I Created You for Freedom

My child, between midnight and morning frost, when they dragged me to the second trial, I sojourned in your prison. I sat fettered to a tent-peg—lonely, beaten, disgraced—and I thought of you and of the rising day. I have tasted your prison; nothing of its bittersweet smell of decay was spared me. I have wandered through even the deepest chamber of all the prisons of all those who, in despair, have struggled against God’s freedom… Quietly, without your noticing it, I have cleaved you open and thus given you unity….

You would not be my creature if you had not been created open. All love strives to go out of itself into the immeasurable spaces of freedom. It seeks adventure and, in so doing, forgets itself. I do not say that you were able to free yourself, for it was for this that I have come. Nor am I saying that love’s freedom lay contained within yourself, for I have given it to you. The Father has drawn you to me.

You are free. The angel nudged you on the side, the clamps fell from your wrists, the gate flew open on its own, and the two of you floated out past the sleeping guards until you reached freedom. You still think it was a dream. Rub the sleep out of your eyes. You are free to go wherever you please.
But look: many of your brothers are still languishing in prison. Are you going to enjoy your freedom while they suffer? Or do you want to help me loosen their shackles, and together with me to share their prison? (Heart of the World, pp. 142-44)

A Seducer of Hearts

If you have a fire in the house, guard it well in a fire-proof hearth. Cover it up, for if only one spark escapes and you fail to see it, you and everything that is yours will fall prey to the flames. If you have the Lord of the World in you, in your fireproof heart, fence him in well, be careful as you carry him about, lest he begin to make demands and you no longer know whither he pushes you. Hold the reins tightly in your hand. Don’t let go of the rudder. God is dangerous. God is a consuming fire. God intended this for you. Take heed of his words: “Whoever sets his hand to the plough and looks back, is not worthy of me. Whoever does not love me more than father and mother, more than beloved and country, more than even himself, is not worthy of me.” 

Watch out: he is a good dissembler. He begins with a small love, a small flame, and before you realize it he has gotten total hold of you and you are caught. If you let yourself be caught you are lost, for heavenwards there are no limits. He is God—accustomed to infinity. He sucks you upwards like a cyclone, whirls you up and away like a waterspout. Look out: man is made for measure and limits, and only in the finite does he find rest and happiness. But this God knows nothing of measure. He is a seducer of hearts. (Heart of the World, 117-18)

Joseph Ratzinger (Pope Benedict XVI) on Hans Urs von Balthasar:

“What Balthasar wanted may well be encapsulated in a single phrase of St. Augustine: ‘Our entire task in this life, dear brothers, consists in healing the eyes of the heart so they may be able to see God.’ That is what mattered to him, healing the eyes of the heart so they would be able to see the essential, the reason and goal of the world and of our lives: God, the living God.”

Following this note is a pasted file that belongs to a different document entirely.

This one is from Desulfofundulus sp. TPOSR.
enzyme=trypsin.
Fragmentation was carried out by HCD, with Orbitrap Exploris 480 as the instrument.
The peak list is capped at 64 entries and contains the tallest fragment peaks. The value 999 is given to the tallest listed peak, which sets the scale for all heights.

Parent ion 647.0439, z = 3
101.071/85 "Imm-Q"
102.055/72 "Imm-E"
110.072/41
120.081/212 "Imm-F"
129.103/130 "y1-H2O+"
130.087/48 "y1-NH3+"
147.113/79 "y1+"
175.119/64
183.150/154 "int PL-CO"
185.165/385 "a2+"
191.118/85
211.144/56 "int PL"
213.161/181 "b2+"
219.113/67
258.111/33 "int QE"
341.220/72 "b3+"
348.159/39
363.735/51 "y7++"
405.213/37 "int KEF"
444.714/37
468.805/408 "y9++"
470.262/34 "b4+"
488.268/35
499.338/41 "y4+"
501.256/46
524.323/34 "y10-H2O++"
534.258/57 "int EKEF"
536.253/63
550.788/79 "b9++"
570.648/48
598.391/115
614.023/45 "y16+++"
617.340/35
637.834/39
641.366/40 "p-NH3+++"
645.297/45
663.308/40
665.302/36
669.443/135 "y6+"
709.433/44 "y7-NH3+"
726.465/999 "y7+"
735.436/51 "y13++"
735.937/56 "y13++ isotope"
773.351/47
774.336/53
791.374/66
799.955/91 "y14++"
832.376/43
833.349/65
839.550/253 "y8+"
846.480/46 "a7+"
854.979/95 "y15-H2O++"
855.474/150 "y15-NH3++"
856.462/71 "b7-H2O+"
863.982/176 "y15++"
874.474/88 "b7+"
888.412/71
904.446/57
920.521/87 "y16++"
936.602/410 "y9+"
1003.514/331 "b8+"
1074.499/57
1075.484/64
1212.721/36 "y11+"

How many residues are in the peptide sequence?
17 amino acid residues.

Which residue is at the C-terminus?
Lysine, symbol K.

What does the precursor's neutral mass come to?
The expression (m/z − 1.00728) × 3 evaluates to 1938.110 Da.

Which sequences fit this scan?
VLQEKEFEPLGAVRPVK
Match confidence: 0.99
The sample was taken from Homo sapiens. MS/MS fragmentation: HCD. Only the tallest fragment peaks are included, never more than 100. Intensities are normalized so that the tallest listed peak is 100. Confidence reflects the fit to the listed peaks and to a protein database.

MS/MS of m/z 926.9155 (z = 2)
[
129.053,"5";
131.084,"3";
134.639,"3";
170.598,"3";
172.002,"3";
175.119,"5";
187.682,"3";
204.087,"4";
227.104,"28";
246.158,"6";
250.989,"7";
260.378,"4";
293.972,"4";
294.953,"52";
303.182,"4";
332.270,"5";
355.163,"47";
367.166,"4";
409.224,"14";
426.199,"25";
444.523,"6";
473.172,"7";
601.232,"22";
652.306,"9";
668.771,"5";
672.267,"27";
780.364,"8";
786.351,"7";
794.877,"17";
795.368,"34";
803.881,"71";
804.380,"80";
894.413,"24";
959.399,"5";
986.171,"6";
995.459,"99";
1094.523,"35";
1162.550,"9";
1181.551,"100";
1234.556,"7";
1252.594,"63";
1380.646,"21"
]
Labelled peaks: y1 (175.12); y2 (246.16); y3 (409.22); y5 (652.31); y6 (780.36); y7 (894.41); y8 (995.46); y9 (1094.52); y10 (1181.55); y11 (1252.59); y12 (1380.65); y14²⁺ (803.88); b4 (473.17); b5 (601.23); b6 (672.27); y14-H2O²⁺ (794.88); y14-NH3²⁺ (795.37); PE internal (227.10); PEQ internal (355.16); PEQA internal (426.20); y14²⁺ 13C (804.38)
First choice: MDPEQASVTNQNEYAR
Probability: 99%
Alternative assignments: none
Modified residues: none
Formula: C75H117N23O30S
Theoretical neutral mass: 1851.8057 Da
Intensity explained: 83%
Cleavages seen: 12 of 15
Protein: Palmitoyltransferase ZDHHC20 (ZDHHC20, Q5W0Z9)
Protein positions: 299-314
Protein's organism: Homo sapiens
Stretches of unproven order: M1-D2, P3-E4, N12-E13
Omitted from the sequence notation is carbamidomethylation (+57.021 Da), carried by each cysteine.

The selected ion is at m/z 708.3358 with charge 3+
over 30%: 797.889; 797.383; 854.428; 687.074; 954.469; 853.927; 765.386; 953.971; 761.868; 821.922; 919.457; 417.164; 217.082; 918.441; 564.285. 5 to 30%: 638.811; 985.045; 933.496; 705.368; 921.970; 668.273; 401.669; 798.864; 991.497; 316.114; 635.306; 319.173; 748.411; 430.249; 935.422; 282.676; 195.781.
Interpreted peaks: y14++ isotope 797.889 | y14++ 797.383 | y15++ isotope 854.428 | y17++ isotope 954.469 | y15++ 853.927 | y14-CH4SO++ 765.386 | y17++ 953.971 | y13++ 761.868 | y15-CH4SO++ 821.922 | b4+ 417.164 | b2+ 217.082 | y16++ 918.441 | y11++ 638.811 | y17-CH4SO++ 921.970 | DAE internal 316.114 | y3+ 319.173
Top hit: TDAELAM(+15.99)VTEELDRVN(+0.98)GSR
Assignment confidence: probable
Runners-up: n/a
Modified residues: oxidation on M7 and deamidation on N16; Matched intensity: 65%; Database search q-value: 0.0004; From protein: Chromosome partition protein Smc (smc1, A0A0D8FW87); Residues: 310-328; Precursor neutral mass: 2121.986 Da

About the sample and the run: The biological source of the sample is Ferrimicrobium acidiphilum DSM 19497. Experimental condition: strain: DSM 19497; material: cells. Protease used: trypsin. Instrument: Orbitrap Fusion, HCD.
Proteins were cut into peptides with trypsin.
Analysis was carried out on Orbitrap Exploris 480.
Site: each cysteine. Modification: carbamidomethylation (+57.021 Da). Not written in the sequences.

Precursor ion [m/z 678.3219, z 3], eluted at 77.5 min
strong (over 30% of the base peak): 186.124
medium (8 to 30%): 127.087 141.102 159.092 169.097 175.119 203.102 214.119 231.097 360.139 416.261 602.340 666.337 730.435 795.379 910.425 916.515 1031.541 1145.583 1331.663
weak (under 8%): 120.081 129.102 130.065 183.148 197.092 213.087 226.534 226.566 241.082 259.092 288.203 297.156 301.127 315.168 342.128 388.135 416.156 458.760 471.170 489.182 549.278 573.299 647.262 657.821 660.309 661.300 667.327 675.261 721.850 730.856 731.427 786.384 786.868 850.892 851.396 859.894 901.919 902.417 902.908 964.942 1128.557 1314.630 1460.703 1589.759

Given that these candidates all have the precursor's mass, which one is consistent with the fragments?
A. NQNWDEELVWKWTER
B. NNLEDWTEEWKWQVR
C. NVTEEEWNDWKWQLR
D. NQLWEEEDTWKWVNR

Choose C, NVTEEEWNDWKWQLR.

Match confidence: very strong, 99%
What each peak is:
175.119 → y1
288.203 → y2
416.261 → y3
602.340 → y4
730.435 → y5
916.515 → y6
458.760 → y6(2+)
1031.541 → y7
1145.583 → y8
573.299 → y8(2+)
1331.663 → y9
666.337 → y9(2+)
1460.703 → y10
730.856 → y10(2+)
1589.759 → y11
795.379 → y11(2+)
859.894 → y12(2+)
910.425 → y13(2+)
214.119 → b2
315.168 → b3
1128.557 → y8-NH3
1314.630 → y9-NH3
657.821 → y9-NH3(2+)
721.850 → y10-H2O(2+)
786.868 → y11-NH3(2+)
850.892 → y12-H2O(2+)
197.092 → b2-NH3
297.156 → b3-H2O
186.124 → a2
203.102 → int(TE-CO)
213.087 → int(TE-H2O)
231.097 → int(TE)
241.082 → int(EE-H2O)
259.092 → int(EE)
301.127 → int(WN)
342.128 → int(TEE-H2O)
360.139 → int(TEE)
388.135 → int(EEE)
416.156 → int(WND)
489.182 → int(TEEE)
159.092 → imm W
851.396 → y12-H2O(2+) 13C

“What the Pope [St. John Paul II] intended to express by this mark of distinction and of honour [the conferring of the rank of cardinal], remains valid: no longer only private individuals but the Church itself, in its official responsibility, tells us that he is right in what he teaches of the faith, that he points the way to the sources of living water—a witness to the Word which teaches us Christ and which teaches us how to live.”

For more information on Hans Urs von Balthasar, please see:


Fr. Jacques Servais, S.J.

Fr. Jacques Servais, a native of Belgium, entered the Society of Jesus in 1967 and was ordained to the priesthood in 1979. He studied at the universities of Namur, Heidelberg, and Louvain, earning degrees in philosophy and psychology. He made his theological studies in Brussels and Rome and has a doctorate in dogmatic theology. Since 1985, Fr. Servais has resided in Rome where he has taught systematic spiritual theology at the Gregorian University. He is also the administrator of the Casa Balthasar, a school of discernment
and formation for young lay Christians. Fr. Servais is especially known for his expertise in the Spiritual Exercises of 

St. Ignatius of Loyola and has directed many young people in these exercises during his time as rector of the Casa Balthasar.

In addition, Fr. Servais is the president of the Lubac-Balthasar-Speyr Association, which was begun in Rome in 1991 by disciples of Henri de Lubac and Hans Urs von Balthasar under the patronage of Joseph Cardinal Ratzinger (Pope Benedict XVI). Fr. Servais has published various works and articles on Hans Urs von Balthasar and the spiritual sources of Balthasar’s thought, in particular St. Ignatius of Loyola and Adrienne von Speyr. He has also written on the thought and contributions of Bl. John Henry Newman,
Maurice Blondel, Louis Bouyer, and Ferdinand Ulrich, among others.

“What you are is God’s gift to you, what you become is your gift to God.”

–Hans Urs von Balthasar